Sterling Quinn of the ArcGIS Server team contributed the following post. This information will ultimately end up in the ArcGIS Server Help site in a few weeks.
ArcGIS Server for the Microsoft® .NET Framework has a scalable architecture that allows you to distribute its components among multiple machines. When you set up a distributed installation, there are a number of post installs, accounts, and operating system groups that you’ll need to configure. These requirements have changed at 9.2, so even if you have configured a distributed installation in the past, you may not be familiar with the latest requirements.
Below is a guide that shows what you’ll need to do on each machine. Each machine in the diagram contains some green text denoting which post install you must run on that machine. Items in blue are accomplished by the post install. Items in red are things that you must do. Note especially that you must manually add the ArcGIS Web services account on each dedicated SOC machine.
In the ESRI Web ADF for the Microsoft .NET Framework the default behavior for the mouse scroll wheel is to zoom in to the map control as you move the scroll wheel forward. Enter the following code snippet in the Default.aspx after all the Web ADF control declarations in your web application if you would like to change the behavior of the scroll wheel so that it zooms out as you move the mouse wheel forward (which is also how ArcGIS Explorer behaves).
mouseWheelAwayZoomIn = false;
Here is an example of the default behavior: http://serverx.esri.com/bendenaquadsp/
Here is an example of the changed behavior: http://serverx.esri.com/bendenaquadspreversescroll/
Welcome to the first of many posts on building, using, consuming, and deploying ArcGIS Server services. Today I want to touch on building a simple web application in the Web ADF for the Microsoft .NET Framework with cached data and a couple of Geoprocessing Tasks.
Have you ever developed a really nice TIN dataset? TINs are nice in that they can be built quickly, contain a lot of detail, and can be used to perform traditional GIS analysis. Let’s take the TIN dataset to the next step. Say we want to publish an application that uses a TIN in the new Web ADF but we want it to perform lightening fast AND be able to do analysis on it?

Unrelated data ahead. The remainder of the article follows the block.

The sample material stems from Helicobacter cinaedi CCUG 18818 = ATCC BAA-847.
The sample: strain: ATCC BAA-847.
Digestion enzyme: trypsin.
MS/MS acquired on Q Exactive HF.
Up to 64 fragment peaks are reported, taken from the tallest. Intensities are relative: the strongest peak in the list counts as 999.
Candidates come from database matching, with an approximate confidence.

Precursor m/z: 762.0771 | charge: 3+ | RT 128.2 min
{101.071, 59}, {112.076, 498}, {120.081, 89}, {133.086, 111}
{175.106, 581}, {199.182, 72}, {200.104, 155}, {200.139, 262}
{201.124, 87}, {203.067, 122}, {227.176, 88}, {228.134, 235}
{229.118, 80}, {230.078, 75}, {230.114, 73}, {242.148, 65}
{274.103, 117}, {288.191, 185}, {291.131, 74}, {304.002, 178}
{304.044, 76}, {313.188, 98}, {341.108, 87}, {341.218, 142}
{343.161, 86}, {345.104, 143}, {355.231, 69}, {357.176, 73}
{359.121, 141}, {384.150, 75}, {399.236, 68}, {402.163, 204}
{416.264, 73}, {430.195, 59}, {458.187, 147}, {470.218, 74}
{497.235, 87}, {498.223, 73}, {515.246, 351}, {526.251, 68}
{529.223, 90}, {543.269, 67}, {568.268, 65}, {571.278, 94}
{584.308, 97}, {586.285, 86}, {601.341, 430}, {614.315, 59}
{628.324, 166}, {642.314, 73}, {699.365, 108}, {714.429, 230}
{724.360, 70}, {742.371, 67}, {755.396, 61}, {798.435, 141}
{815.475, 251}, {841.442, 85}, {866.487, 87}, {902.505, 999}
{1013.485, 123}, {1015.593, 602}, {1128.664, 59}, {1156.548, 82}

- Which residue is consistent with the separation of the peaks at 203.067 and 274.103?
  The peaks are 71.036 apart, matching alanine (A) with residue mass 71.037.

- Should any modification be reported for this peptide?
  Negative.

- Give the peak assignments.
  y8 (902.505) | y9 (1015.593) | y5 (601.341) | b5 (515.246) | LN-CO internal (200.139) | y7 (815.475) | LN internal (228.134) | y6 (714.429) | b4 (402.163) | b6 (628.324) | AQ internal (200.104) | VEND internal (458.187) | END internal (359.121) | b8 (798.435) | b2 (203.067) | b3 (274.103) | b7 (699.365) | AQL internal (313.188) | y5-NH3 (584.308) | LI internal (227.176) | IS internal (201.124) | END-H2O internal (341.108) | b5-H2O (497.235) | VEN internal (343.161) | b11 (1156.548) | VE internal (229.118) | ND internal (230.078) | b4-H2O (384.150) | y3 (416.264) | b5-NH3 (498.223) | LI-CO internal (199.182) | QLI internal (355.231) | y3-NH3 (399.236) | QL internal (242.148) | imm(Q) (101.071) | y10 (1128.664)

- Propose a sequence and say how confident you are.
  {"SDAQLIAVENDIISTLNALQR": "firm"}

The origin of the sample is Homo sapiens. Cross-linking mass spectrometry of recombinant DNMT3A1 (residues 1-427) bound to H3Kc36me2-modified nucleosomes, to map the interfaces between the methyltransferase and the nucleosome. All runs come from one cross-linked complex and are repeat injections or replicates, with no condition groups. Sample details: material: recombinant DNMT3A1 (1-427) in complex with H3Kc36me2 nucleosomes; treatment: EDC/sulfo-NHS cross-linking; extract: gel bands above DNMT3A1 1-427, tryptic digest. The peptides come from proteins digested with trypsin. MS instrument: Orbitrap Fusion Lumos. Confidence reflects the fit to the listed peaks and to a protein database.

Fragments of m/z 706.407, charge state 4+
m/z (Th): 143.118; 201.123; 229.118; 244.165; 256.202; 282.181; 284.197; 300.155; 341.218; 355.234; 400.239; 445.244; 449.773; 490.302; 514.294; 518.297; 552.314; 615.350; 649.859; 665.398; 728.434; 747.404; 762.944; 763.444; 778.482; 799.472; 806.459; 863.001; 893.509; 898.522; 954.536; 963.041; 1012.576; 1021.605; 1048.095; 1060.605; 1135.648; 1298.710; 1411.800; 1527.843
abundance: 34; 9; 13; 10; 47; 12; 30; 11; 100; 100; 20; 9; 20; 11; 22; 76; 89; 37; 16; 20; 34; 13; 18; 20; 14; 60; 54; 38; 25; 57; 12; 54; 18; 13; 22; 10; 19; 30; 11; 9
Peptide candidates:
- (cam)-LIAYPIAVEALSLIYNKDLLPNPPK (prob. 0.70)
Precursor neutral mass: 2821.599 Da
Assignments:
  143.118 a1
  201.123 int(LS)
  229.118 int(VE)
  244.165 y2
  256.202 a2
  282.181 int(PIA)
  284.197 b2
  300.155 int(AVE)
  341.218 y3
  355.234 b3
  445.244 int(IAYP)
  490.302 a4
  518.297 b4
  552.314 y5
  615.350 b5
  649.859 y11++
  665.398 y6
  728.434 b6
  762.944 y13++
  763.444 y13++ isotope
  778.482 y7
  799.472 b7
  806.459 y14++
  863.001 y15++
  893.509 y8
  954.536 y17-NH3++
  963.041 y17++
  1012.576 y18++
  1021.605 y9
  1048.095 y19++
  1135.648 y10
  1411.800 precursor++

I have a TIN that I created with tagged vector contour data that I downloaded from the GIS Clearinghouse for the State of Kansas.
This TIN took about 20 seconds to draw to the screen from ArcMap. That is too slow to be useful for web mapping applications. Fortunately we can take advantage of ArcGIS Server 9.2 caching capabilities. The steps to publish data to server are as follows:
- Set up map document in ArcMap with featured dataset(s) rendered appropriately,
- Publish MXD to Server,
- Build fused map cache.
The map cache option in ArcGIS Server 9.2 is a really powerful feature. This allows you to create high performance web applications. Look for many more posts in the future about designing, building, deploying, and using map caches. It is a fascinating subject.
Back to work. The map cache that I created contains the following specifications:
- Tile size 256×256 pixels
- Image type PNG
- Fused map cache
- Cached at the following scales: 100k, 75k, 50k, 24k, 12k, 6k
Now that the service is ready we can build the web mapping application to consume it. The team has really done a lot here to help the developer AND the non-developer build web applications. The web application can be completely built and deployed remotely from the ArcGIS Server Manager. If the default application does not meet your needs you can customize the application in MS Visual Studio 2005.
It is really as easy as that. Try it out here:
Now while we get the performance of the cached TIN elevation data in the map service, we don’t want to lose the analytical capabilities of the original data. This is where Geoprocessing (GP) Services come into play. With GP services we can build models that run off of the original data using model builder and then publish those models to ArcGIS Server which can then be used in our web applications. In this example I want to build a line of sight GP service. This will take in as input the original TIN dataset along with a feature set input (allowing the user to draw points, lines, & polygons as input to the model). Here is the model:
Once we deploy the model to the server, we can then access the GP service directly from the web mapping application. Again just like map caching, GP services are very powerful yet require careful consideration. When you publish a GP toolbox to the server everything has to be set up to allow the web user to give input, execute, and visualize. The process must do everything for the user. That includes assigning layer files to the output of the model for rendering. We will be revisiting this in detail in future posts.
I want to add one more model to the application that allows users to draw linear features on the map, extract the vertices from the points of the line, and then add elevation values from the original TIN to the point data set. Check out the model here:
The real test is in the deployment of the application. Give it a try here.
So, what do you think?